A key element to the HIPAA Breach Notification Rule is that a covered entity must report the breach to the HHS and OCR, and it must be reported promptly. The covered entity is expected to investigate the incident to understand the cause of the breach, what data was stolen, and by whom. Understand the time frame of the incident and details of what data was accessed and when.

Take Action

While the investigation is underway, your teams should already be responding to the incident. Work out the state of the current backup datasets and determine if there is a need to invoke DR. All HIPAA-compliant entities should have at least a backup of the existing IT Infrastructure, and preferably a disaster recovery capability to failover services.

Any backdoor access needs to be blocked at the network layer, restore infrastructure from backup, patch servers, fix any exploits on the network infrastructure, and change all passwords. This will no doubt involve many sleepless nights for your IT department, but it is necessary to return to business as usual and restore confidence in the business.

The Insider threat

If the perpetrator is identified as an in-house employee, action must be taken. If the breach was accidental then as a minimum, an education program must be created for the person to learn and understand what has happened, including the repercussions. If the breach was intentional, disciplinary action is needed – up to and including dismissal and reporting to the authorities.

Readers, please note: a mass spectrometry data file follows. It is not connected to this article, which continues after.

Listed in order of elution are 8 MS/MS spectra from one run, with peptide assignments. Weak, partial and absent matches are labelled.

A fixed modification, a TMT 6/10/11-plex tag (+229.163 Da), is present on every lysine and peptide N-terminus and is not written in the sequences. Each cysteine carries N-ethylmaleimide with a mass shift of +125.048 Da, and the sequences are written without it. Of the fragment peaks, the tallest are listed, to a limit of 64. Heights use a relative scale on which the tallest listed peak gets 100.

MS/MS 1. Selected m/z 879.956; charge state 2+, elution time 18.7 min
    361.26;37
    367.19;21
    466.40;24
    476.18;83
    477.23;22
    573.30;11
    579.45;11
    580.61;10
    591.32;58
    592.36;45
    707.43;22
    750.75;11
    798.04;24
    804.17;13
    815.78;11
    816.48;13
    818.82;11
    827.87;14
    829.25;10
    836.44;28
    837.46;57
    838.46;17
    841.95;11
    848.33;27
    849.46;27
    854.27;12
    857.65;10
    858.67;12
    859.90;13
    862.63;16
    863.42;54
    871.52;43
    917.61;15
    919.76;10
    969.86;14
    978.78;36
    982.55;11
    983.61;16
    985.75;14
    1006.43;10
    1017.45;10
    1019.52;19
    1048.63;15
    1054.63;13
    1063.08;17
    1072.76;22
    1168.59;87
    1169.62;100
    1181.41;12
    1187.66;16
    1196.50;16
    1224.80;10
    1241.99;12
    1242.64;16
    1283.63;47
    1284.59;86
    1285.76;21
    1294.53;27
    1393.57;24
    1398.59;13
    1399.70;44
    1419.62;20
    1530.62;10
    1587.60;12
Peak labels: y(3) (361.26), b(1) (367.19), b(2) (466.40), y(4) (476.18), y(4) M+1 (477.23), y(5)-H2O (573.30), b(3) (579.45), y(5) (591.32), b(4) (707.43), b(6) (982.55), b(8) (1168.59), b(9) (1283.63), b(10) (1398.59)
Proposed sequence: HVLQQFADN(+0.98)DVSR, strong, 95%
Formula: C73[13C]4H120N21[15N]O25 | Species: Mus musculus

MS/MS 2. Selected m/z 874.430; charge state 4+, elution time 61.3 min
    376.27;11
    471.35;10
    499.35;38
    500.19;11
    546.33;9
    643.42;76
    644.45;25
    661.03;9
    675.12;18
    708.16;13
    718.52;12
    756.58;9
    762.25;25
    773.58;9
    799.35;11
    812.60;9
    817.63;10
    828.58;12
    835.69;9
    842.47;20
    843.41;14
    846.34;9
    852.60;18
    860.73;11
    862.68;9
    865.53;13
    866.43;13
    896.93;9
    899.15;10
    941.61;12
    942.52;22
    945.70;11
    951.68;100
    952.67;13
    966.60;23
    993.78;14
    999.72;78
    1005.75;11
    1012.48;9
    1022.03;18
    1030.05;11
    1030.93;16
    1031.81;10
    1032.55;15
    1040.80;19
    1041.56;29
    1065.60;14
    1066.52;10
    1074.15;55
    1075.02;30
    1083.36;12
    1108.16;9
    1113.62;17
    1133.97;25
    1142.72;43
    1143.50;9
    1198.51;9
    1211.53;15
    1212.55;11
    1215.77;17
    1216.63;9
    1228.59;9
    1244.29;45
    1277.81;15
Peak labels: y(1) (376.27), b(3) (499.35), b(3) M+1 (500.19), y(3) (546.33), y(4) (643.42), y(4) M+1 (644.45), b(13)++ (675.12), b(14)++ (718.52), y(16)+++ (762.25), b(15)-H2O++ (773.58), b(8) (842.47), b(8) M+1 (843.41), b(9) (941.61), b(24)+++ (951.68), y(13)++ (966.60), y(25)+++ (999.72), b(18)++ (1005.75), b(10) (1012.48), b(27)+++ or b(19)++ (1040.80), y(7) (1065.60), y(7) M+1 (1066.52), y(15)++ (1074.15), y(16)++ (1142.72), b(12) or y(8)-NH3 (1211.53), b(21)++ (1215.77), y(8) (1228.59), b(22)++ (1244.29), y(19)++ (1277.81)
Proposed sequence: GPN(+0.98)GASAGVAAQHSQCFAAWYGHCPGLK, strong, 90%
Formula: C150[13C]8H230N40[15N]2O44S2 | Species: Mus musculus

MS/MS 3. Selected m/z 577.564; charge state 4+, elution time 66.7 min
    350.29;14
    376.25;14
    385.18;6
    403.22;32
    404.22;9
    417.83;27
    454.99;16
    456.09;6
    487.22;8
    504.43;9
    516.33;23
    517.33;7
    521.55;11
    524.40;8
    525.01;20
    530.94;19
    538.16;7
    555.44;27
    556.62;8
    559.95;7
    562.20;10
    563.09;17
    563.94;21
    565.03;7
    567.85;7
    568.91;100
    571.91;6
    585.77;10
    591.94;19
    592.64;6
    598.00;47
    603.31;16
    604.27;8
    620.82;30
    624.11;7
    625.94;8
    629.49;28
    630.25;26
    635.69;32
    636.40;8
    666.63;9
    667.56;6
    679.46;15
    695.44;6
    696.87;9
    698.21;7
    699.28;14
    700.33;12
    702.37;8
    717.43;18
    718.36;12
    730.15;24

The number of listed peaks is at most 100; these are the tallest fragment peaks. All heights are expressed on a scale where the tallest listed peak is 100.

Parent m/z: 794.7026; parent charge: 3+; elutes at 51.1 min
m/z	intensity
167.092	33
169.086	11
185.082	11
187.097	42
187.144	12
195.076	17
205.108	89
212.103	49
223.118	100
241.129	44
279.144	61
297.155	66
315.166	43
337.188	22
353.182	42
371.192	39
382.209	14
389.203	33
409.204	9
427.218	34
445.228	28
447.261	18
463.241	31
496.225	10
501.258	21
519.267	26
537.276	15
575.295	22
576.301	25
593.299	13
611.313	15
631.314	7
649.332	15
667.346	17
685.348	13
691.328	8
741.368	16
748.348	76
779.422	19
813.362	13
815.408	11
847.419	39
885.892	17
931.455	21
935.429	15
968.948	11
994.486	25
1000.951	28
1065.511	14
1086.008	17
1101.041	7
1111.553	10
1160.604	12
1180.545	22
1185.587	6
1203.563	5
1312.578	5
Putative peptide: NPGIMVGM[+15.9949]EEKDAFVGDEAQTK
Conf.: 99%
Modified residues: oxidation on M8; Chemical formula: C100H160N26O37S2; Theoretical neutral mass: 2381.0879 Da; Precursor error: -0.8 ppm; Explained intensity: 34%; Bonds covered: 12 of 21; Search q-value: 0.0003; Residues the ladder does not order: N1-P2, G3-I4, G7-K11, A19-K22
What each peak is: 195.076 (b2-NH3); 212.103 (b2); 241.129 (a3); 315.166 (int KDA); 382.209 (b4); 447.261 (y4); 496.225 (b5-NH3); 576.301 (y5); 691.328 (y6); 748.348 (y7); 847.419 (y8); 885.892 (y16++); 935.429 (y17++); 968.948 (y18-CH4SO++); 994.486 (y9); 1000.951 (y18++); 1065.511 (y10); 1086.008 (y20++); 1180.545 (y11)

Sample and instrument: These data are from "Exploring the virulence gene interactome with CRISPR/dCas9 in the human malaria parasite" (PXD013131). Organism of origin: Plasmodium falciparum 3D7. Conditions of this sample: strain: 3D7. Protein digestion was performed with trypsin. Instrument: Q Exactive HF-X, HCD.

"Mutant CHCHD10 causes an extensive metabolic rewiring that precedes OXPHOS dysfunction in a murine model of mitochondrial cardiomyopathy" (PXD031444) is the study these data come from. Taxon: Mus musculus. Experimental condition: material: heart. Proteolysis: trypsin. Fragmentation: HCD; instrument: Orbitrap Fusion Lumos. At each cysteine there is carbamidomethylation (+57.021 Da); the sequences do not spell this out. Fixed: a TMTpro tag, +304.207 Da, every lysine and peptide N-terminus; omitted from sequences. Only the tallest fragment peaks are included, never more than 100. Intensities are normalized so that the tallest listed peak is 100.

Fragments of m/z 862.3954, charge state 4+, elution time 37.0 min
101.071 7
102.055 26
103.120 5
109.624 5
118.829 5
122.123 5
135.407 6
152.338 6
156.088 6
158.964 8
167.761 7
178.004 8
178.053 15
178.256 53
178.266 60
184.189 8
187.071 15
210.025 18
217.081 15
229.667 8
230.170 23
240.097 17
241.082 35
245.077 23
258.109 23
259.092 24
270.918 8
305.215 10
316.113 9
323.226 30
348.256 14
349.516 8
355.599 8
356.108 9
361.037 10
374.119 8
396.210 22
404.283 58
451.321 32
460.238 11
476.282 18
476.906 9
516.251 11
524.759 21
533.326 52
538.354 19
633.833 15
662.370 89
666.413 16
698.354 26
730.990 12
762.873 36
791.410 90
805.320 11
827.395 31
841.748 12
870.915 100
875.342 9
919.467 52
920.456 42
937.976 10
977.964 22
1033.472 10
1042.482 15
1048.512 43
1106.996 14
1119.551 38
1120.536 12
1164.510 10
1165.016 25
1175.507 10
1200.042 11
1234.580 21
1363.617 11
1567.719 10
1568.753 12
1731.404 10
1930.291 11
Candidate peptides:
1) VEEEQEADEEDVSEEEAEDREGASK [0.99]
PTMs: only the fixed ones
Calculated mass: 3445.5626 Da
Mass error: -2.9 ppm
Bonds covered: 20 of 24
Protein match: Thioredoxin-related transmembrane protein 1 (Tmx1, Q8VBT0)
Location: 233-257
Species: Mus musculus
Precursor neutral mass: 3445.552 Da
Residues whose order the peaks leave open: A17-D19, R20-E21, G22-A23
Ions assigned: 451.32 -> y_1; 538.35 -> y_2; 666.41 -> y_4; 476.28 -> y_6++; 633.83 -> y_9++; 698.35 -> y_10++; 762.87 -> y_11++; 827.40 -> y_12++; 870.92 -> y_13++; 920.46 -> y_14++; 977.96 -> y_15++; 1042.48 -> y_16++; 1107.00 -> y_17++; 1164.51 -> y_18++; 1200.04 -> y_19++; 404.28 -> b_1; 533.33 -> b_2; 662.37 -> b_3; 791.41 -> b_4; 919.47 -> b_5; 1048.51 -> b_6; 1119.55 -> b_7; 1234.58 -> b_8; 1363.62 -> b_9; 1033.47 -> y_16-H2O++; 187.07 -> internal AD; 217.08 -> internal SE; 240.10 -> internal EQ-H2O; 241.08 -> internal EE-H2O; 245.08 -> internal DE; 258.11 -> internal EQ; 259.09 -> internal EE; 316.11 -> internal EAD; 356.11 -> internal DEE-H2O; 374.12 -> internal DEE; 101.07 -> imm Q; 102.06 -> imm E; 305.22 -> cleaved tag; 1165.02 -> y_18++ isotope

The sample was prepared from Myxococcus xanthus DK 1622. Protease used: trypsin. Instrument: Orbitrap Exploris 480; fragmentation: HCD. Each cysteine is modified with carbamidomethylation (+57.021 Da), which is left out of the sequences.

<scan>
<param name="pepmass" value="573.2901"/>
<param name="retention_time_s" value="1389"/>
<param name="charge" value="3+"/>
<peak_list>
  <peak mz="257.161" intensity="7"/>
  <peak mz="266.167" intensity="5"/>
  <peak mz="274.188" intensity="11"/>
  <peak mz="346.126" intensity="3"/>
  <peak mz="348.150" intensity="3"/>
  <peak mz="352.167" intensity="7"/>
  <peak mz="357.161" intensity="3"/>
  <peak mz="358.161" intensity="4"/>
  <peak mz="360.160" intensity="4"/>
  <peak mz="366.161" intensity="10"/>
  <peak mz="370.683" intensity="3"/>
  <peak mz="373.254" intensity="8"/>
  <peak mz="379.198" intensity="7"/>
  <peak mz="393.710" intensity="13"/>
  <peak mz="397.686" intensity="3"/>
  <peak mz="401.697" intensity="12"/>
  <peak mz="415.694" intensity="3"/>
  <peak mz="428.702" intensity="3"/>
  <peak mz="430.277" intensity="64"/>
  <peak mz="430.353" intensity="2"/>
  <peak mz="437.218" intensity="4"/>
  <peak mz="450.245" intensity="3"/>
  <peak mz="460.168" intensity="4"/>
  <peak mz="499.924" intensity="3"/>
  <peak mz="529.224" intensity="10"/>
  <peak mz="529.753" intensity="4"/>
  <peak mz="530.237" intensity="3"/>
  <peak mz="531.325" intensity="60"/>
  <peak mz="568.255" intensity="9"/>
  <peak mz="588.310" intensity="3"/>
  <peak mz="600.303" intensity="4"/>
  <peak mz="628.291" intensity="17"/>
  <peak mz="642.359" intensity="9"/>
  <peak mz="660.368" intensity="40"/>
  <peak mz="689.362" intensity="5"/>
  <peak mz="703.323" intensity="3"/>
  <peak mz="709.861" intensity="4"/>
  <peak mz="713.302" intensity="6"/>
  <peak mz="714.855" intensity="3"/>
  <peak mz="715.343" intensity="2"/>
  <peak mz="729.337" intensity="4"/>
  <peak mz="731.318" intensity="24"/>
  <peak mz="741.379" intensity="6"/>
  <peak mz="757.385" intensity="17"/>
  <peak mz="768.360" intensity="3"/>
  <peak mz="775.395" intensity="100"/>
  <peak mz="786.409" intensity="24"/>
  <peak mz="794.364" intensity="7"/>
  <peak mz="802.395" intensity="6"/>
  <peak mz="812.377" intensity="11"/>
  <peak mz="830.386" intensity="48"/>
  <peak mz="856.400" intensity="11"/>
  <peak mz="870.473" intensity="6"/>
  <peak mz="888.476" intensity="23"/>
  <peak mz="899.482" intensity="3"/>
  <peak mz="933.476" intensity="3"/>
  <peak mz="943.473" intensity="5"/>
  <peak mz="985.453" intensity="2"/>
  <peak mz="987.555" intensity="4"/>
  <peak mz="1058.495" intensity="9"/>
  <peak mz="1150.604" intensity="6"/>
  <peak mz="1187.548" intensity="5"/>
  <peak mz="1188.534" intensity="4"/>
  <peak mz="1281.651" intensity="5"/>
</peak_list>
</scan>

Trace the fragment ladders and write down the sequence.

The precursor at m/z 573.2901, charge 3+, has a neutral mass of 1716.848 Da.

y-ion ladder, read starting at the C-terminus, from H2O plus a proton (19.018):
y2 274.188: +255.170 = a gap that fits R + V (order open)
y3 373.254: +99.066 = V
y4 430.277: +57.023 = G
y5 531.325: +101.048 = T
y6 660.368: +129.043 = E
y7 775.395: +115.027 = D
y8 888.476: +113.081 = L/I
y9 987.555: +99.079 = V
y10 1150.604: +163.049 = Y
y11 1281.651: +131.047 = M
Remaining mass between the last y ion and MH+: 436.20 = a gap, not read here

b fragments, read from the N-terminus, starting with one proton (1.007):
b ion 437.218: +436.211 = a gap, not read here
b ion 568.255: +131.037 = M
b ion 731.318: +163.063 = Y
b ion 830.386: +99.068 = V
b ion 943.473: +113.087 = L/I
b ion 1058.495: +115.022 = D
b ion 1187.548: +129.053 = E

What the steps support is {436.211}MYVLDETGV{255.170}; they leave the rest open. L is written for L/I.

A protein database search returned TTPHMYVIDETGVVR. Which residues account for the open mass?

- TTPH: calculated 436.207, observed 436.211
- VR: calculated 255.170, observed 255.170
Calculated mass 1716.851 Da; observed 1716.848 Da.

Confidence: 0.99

Likewise, action should be taken if the source of the data breach is an external actor, either a hacker or possibly a third-party provider. Bringing onboard external security experts is a great way to dichotomize the incident to determine the threat actors.


Honest and open communication channels need to be established early in the investigation. Patients have the right to get notice of a breach, and there may be a requirement to report the incident to the media.

Understand what happened

The Final Omnibus rule introduced a number of laws to force healthcare organizations to fully understand what happened during a breach. The nature and extent of the PHI stolen, and who gained unauthorized access. Regulators need to know if PHI was actually viewed or copied, this information can be gathered from Intrusion Protection Systems verbose logging, and action must be taken to mitigate the threat.

A data breach should be treated as a disaster scenario, no one plans to be breached, but there is a valid reason why a breach has occurred. Fully debriefing personnel after the breach has been contained is a great way to fact find and determine the chain of events. It is not a blame game, it is a gathering to fully understand the situation, understand how the hackers gain access, determine the vulnerability exploited to gain unauthorized access, and most importantly take action to make sure it never happens again. It is always a good idea to be proactive and familiarize yourself with the latest healthcare technology trends; this way you are always ahead of the curve.